Asian Investors Find Hot Market In U.S. Properties
The General Motors Building in Manhattan is a majestic 50-story, white marble structure that takes up one full city block. This is prime New York City real estate. A flagship Apple store sits on the ground floor, across the street is the Plaza Hotel, and on another corner is an entrance to Central Park.
The GM building is considered one of the most valuable office towers in the U.S. In May, a large piece of it was purchased by a Chinese real estate developer.
That same developer, Xin Zhang, the chief executive officer of Soho China, already owns a significant stake in the Park Avenue Plaza, and other Chinese firms and investors are buying up notable properties across New York.
The buying, however, isn't limited to just New York or Chinese investors. Investors from across Asia are buying up premier commercial real estate, says Christopher Ludeman, who heads up Global Capital Markets at CBRE Group, which handled the GM building sale.
"We have a family in Indonesia that just purchased the U.S. Bank building in Los Angeles for $385 million," Ludeman says. "Within blocks of that you've got the Korean Air group that's just purchased a site in downtown Los Angeles, on which they're going to build a large headquarters facility." He says there are other sites nearby ready for development.
"Each of those instances are from different sources of Asian capital," he says.
Real Estate Trophies
From Florida to Illinois to Hawaii, the market is hot. Canada still buys more commercial real estate in the U.S. than any other nation, but China and other Asian nations are roaring up behind. Dan Fasulo, the managing director of Real Capital Analytics, which studies these sorts of figures, says foreign investment from Asian countries has totaled about $7 billion so far for commercial property in 2013.
"That's about a third of all activity," Fasulo says. "Last year's total was $4.3 billion. So we've almost doubled already last year's activity."
Fasulo says the Asian nations know what they want; he calls them postcard assets. "You know, the pretty picture that they can show around back home and everyone will know what they're looking at," he says.
Fasulo says that includes trophy office towers in gateway cities, luxury hotels and high-street retail like on Rodeo Drive and Fifth Avenue. "Historically that's what they've chased — the more premier properties in prime locations," he says.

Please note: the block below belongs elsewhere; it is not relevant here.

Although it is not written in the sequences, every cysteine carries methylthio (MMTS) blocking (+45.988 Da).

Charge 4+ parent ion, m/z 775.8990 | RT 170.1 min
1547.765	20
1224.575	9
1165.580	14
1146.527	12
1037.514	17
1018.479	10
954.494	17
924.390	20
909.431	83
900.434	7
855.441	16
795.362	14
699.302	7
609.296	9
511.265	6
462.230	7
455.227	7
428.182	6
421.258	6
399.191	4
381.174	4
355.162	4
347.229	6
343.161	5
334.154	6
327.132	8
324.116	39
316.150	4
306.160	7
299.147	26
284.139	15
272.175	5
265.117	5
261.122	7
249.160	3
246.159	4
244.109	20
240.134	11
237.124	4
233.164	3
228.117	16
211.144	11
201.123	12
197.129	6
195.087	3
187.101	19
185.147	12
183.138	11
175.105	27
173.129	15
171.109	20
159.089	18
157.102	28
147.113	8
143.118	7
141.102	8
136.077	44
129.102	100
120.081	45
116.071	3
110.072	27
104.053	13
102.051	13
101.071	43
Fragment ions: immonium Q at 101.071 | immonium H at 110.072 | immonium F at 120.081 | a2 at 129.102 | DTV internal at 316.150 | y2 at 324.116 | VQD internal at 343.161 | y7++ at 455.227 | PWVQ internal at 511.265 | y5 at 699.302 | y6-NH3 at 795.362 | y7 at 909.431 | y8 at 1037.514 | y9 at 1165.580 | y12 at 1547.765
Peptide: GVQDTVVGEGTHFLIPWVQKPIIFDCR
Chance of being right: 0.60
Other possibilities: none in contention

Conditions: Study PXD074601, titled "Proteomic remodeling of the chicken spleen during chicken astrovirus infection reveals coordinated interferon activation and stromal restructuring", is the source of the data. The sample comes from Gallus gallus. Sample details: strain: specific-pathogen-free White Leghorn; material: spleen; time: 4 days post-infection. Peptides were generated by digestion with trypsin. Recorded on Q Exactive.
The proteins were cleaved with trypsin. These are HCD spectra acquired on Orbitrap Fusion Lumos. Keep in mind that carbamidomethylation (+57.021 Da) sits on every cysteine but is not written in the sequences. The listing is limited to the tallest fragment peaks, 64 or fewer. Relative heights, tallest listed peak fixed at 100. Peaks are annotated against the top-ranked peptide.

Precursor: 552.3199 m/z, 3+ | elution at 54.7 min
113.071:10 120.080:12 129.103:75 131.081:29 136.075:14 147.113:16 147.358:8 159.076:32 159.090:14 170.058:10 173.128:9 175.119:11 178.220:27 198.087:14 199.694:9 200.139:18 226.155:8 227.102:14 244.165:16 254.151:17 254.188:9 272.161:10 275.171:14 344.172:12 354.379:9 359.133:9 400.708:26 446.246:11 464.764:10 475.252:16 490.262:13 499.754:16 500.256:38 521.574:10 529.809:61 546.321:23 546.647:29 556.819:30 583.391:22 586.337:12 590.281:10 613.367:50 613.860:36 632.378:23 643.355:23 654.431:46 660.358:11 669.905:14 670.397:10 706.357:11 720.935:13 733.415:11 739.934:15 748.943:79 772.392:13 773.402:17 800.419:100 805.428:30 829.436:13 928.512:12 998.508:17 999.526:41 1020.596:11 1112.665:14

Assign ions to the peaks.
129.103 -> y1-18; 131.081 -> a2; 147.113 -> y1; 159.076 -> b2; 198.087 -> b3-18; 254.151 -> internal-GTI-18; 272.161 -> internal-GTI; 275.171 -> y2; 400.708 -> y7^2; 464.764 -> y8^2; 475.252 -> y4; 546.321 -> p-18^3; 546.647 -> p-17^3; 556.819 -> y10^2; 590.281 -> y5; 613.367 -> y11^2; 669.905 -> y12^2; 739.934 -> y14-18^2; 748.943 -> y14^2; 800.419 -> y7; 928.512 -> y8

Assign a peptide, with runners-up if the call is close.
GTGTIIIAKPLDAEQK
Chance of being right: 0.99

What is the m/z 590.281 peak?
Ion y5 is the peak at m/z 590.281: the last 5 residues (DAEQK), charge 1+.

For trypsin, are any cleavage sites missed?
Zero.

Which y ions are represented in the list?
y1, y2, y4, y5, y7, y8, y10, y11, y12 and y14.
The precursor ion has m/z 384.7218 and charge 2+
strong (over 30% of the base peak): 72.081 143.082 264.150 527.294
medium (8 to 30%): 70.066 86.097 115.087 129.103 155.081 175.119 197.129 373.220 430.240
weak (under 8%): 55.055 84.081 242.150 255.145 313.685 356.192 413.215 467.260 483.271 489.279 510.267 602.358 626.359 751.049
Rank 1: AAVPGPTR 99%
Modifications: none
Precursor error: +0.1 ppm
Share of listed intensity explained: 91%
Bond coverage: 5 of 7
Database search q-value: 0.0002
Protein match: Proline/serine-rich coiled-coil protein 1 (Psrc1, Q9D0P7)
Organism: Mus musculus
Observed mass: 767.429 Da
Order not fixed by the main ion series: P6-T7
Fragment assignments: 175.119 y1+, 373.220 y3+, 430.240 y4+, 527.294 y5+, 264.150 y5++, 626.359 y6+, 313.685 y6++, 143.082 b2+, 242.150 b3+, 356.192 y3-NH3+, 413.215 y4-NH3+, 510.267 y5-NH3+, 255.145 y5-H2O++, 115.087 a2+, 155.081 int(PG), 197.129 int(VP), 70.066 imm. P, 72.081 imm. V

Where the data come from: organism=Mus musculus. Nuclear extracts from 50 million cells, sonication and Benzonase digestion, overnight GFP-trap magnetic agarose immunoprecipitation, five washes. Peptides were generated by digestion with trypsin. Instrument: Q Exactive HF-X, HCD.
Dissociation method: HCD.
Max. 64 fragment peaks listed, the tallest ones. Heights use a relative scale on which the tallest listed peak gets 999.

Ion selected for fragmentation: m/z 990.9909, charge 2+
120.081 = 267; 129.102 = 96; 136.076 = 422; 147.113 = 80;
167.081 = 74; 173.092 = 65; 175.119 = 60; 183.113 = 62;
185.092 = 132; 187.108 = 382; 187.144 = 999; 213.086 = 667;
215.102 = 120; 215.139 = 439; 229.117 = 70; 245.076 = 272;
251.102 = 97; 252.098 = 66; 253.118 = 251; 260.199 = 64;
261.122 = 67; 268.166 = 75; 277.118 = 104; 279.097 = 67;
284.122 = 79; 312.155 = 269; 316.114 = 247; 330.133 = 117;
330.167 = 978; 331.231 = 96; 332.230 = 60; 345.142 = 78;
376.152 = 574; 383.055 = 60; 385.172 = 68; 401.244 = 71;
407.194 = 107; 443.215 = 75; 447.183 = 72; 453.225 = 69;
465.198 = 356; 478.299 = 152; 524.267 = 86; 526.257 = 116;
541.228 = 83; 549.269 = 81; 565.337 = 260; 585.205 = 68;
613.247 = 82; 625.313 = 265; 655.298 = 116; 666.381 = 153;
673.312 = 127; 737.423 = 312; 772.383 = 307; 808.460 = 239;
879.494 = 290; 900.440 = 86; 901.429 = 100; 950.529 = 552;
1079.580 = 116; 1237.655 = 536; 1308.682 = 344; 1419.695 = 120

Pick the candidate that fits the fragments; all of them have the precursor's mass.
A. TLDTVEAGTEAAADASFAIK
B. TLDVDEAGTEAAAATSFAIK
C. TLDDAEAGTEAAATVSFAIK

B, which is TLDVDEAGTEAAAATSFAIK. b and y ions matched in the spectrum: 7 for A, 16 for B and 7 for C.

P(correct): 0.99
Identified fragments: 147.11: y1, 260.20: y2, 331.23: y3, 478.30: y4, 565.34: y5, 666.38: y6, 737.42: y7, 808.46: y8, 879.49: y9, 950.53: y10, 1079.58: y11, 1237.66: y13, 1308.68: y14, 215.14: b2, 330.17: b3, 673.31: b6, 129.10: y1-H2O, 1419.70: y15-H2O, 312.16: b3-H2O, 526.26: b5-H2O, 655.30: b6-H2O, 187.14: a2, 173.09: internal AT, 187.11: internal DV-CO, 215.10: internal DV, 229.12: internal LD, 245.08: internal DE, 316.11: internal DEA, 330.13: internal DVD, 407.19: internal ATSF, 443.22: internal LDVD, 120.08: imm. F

This real estate buying binge is reminiscent of the late 1980s, when Japan scooped up everything from Rockefeller Center to Pebble Beach Golf Links, at inflated prices. Many investors were hit with big losses when the real estate market crumbled a few years later.
Hungry To Invest
Today's investors may well take heed of the Japanese experience. But CBRE's Ludeman says Asian nations — investors flush with cash — want to diversify. He says the Chinese in particular are careful investors who do a tremendous amount of research, and the U.S. looks pretty good.
"They like our rule of law, they like the transparency associated with real estate information, and they see the U.S., on a relative basis, as being as strong or stronger than the strongest economies in the world," he says.
Ludeman says the capital is coming from big institutions like sovereign wealth funds and insurance companies, from ultrahigh net worth individuals or families, and from development companies looking for long-term, ground up projects.
One of those development companies found Mike Ghielmetti, the president of Signature Development Group. Ghielmetti had been desperately trying to get a stalled project off the ground in Oakland's Brooklyn Basin. He says there are big plans for the area that will consist of "a beautiful waterfront project; 65 acres and about 3 1/2 million square feet of mixed-use residential, retail, marinas [and] parks."
But at the moment, Ghielmetti says it's a dilapidated, post-industrial waterfront suffering from neglect. The project was caught up in litigation for several years, and then came the economic crash. Ghielmetti unsuccessfully searched for investors here in the U.S., Canada and the U.K.
Then one day Oakland's mayor, Jean Quan, put him in touch with Chinese investors. One of them, Weixun Shan, the chairman of Beijing Zarsion holding group, came to see the site. Ghielmetti says Shan struck him as a real developer.
"He loved the project. He toured several other cities around the country, came back and said this would be his first major investment in the U.S.," Ghielmetti says.
The deal was worth $1.7 billion.
Ghielmetti won't say what percentage Shan put in, but says the Chinese investor is a "true" partner. Efforts to interview Shan, or many other Asian investors, were unsuccessful. Real estate analysts say they prefer to stay well below the radar screen for a variety of reasons. Ghielmetti says he's now scouting around for investors for several other projects.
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